Recent Posts tagged as 'Dodd-Frank'
Blog Post
By John A. Marty

This summer the Commodity Futures Trading Commission (“CFTC”) issued its first award since August 2016. On July 12, 2018, the CFTC announced a $30 million award, which was only the fifth award under the CFTC’s whistleblower program and the largest since the program’s creation in 2011.

Blog Post
By Patrick M. Hromisin and Justin C. Danilewitz

​As we have previously noted here, in Digital Realty Trust, Inc. v. Somers, the United States Supreme Court will decide how to interpret the term “whistleblower” under the Dodd-Frank Act, and how to apply the term to the Act’s anti-retaliation provisions.

Blog Post
By Patrick M. Hromisin

​A trial court in the Eastern District of Pennsylvania recently ruled that the whistleblower protections of the Dodd-Frank Act and Sarbanes-Oxley Act (“SOX”) do not necessarily apply to employees of private entities, even if those entities perform work for publicly-traded companies.  The court reached this conclusion in dismissing the Plaintiff’s complaint in Reyher v. Grant Thornton LLP, No. 16-CV-1757.

Blog Post
By Kyle E. Gray

The Chairman of the House Financial Services Committee, Jeb Hensarling, R-Tex., recently issued a memo outlining a plan to implement sweeping changes to a bill he introduced last year known as the Financial CHOICE Act. Hensarling’s five-page memorandum, titled “CHOICE Act 2.0 Changes,” outlines revisions to the draft legislation which could strip significant power from the SEC and sharply impact that agency’s Whistleblower Program.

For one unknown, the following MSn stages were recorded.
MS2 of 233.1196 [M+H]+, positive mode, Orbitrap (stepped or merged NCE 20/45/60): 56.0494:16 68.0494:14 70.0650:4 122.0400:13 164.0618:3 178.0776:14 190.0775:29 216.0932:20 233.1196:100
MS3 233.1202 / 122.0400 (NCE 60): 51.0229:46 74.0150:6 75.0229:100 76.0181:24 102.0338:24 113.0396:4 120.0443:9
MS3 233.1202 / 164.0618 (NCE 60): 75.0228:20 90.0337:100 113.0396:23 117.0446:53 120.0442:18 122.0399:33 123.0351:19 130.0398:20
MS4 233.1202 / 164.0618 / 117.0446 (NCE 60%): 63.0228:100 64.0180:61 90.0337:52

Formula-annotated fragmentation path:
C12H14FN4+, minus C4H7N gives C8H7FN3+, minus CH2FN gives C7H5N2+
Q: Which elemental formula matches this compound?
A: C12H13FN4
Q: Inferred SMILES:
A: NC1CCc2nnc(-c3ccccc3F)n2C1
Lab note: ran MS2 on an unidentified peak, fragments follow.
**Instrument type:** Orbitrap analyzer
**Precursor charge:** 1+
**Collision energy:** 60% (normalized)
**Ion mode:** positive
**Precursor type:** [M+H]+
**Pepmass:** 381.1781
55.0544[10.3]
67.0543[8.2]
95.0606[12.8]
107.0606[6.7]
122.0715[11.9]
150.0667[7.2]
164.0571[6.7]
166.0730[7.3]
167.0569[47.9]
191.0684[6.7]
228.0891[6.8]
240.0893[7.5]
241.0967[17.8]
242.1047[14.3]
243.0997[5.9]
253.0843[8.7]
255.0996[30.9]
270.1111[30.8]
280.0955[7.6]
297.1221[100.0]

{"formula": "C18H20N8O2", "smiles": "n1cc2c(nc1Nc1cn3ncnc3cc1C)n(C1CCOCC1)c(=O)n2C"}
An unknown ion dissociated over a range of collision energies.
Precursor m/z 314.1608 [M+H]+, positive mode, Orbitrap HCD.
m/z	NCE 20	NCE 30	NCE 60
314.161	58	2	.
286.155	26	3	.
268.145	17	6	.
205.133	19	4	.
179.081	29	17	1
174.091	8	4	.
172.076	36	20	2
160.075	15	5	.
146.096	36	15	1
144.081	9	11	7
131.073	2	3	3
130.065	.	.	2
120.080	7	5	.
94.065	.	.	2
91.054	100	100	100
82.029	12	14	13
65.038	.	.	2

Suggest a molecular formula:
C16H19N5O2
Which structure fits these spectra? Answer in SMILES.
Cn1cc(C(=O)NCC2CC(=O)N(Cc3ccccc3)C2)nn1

Blog Post
By Jessica L. Meller

The U.S. Commodity Futures Trading Commission (CFTC) announced on April 4, 2016 that it awarded over $10 million to a whistleblower.  This is the largest award made by the CFTC’s Whistleblower Program. 

Blog Post
By Alexander R. Bilus

On September 10, 2015, the Second Circuit held that an employee who reports wrongdoing internally -- but not to the SEC -- is protected under the whistleblower provisions of the Dodd-Frank Act.  In Berman v. Neo@Ogilvie LLC, the plaintiff, a finance director of the defendant, alleged that he was fired after internally reporting that some of the defendant’s practices amounted to accounting fraud. He did not timely report any allegedly unlawful activities to the SEC.